Under the Semipostal Authorization Act, five semipostal fundraising stamps will be issued over the next 10 years, with each one to be sold for no more than two years. The Alzheimer’s stamp is the first in the series; it’ll be followed by a post-traumatic stress disorder (PTSD) stamp, to be issued in 2019. Themes for the remaining three stamps have not yet been announced.
“The Postal Service is proud to issue this stamp today to help raise public awareness of Alzheimer’s,” Brennan said in a Nov. 30 press release. “Proceeds from its sale will help support urgently needed medical research into this incredibly debilitating disease.”
The stamp depicts an illustration that first appeared on the 2008 Alzheimer’s Awareness stamp. That 42-cent issue shows an older woman in profile with a hand on her shoulder, suggesting sunlight behind her and clouds in front of and below her figure.
This commemorative shows the woman facing right, to help differentiate between the two stamps (in 2008, the woman was facing left). Matt Mahurin of Topanga Canyon, California, is the artist behind the illustration.
The U.S. Postal Service (USPS) initiative includes a hashtag to share the news on social media, #AlzheimersStamp, and the price of the new stamp includes the first-class, single-piece postage rate in effect at the time of purchase. An additional amount funds Alzheimer’s research.
Sales of the new stamp — minus the postage paid and the reimbursement of reasonable costs incurred by USPS — will be distributed to the National Institutes of Health (NIH).
Brennan marked the new stamp with a first-day-of-issue ceremony at Johns Hopkins Bayview Medical Center in Baltimore, Maryland. She was joined by Dr. Marie A. Bernard, deputy director of the NIH’s National Institute on Aging (NIA), and by Dr. Richard Bennett, president of Johns Hopkins Bayview Medical Center. The director of the center’s Memory and Alzheimer’s Treatment Center, Dr. Constantine Lyketsos, served as master of ceremonies.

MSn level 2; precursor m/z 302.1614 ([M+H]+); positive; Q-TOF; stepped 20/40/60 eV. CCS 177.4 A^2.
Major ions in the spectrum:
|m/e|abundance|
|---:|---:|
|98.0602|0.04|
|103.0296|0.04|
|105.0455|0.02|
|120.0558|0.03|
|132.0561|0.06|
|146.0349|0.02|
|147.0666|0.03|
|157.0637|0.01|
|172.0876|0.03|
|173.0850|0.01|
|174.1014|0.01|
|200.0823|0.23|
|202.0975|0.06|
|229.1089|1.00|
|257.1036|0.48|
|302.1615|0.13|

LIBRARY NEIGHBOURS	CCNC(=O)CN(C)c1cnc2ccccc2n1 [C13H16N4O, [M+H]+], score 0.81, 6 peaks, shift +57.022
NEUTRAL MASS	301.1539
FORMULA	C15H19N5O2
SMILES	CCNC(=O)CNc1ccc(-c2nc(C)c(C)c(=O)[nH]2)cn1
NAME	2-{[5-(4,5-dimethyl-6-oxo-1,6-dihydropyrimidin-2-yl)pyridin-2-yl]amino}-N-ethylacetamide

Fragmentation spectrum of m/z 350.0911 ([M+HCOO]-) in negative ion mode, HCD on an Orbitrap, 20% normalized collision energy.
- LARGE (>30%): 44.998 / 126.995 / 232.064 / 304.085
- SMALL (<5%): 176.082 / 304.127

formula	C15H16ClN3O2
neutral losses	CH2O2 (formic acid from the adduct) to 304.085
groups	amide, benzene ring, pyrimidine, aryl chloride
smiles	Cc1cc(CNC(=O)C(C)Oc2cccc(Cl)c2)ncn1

“NIA is working to identify new genes that affect Alzheimer’s disease and their role as risk factors or protective factors, to explore imaging techniques and ways to detect development of the disease well before symptoms appear, to develop and test new therapies, and to test and implement new approaches to providing care and supporting caregivers,” said Bernard. “The new semipostal stamp will both raise awareness of Alzheimer’s research and care, as well as contribute to the search for effective ways to prevent and treat this heart-breaking disease.”
He added: “Proceeds from the sale of this beautiful stamp will benefit the next generation of research at the National Institutes of Health. We hope this research will lead to new answers for our patients and their families who live with the everyday realities of Alzheimer’s disease.”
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